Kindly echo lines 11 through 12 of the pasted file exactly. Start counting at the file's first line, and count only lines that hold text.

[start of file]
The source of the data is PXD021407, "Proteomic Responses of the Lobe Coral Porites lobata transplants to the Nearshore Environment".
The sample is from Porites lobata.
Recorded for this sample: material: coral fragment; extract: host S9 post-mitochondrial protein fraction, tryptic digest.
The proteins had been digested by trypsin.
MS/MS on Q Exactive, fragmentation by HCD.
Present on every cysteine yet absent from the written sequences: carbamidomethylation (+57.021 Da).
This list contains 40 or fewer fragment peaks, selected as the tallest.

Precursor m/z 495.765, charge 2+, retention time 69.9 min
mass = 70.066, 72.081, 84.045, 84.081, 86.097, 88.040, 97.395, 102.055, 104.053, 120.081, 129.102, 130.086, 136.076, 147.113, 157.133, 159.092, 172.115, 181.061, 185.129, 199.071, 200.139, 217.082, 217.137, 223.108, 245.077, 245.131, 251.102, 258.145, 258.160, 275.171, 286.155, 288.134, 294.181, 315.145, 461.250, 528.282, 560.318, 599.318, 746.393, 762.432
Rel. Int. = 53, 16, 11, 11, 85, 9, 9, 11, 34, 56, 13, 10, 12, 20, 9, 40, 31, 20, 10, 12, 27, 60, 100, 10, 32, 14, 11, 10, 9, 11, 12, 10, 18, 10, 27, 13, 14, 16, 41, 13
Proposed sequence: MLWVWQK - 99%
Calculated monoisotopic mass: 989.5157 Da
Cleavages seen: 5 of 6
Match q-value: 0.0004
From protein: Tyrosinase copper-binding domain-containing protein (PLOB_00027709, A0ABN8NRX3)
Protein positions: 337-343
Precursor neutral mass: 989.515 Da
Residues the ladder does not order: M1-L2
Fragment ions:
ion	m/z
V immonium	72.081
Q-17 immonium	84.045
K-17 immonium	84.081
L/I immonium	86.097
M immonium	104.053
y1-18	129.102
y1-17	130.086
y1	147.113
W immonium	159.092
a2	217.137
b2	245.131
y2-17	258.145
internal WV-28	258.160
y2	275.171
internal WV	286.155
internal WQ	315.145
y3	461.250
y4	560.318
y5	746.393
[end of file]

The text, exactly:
Proposed sequence: MLWVWQK - 99%
Calculated monoisotopic mass: 989.5157 Da